If the parties vote as they say they will, only a last-minute resignation can prevent Rajoy from becoming the first Spanish prime minister to be ousted in a motion of no confidence.
Spanish Prime Minister Mariano Rajoy has been forced out of office by a no-confidence vote in parliament.
Socialist party head Sanchez becomes Spain's seventh Prime Minister since its return to democracy in the late 1970s following the dictatorship of Francisco Franco.
The bespectacled 63-year-old leader got up and shook hands with Sanchez before leaving the lower house without a word.
Mr Rajoy became Spain's first sitting Prime Minister to stand witness in a trial over the corruption cases, believed to have taken place between 1999 and 2005, and many called for him to resign.
He has already committed to respecting a budget passed by Rajoy, and the fragmented parliament means Sanchez will find it hard to row back on structural reforms passed by his predecessor, including new labor laws and cuts in healthcare and education.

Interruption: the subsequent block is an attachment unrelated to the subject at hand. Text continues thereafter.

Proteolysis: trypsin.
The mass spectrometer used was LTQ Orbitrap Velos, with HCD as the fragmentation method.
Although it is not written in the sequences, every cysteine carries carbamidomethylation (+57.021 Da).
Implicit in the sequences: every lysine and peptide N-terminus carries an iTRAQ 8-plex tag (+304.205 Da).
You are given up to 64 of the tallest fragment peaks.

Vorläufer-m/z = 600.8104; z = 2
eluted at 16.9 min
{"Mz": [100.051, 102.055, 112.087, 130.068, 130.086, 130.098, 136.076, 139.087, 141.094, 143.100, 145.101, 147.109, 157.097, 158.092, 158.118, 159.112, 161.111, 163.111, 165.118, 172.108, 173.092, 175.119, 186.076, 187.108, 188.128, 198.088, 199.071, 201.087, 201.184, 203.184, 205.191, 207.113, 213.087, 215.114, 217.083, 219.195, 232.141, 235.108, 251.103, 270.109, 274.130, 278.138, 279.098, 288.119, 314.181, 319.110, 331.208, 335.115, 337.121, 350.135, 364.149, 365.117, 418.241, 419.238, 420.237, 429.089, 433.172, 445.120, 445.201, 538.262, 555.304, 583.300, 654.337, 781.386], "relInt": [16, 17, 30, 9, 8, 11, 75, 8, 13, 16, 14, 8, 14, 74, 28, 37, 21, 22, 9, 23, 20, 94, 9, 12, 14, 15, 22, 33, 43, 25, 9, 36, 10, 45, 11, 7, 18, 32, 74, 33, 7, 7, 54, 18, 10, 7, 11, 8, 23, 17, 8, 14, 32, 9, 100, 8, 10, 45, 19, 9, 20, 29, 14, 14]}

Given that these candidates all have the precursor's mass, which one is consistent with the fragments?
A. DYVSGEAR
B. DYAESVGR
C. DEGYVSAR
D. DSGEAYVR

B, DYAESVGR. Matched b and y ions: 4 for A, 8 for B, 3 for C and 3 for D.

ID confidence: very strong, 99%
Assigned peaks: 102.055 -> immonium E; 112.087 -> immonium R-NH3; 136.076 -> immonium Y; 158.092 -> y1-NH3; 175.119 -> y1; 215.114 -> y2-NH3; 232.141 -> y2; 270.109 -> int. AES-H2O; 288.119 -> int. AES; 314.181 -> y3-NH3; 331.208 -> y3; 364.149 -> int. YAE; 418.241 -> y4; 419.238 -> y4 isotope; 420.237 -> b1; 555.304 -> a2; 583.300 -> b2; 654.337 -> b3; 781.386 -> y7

That was until last week's ruling by the National Court that delivered hefty prison sentences to 29 business people and ex-members of Rajoy's Popular Party, including some elected officials, for fraud, money laundering and tax evasion, among other crimes.
Sanchez, often criticized as lacking a feel for the moment, pounced and left lawmakers with the choice of keeping a party thoroughly tarnished by corruption in charge or making a fresh start.
As such, even if he has pledged to govern long enough to restore "institutional stability" before calling early elections, Sanchez's new government will likely be highly unstable.
Sanchez had been Rajoy's most loyal backer in his takeover of Catalonia's regional government following its failed secession attempt past year.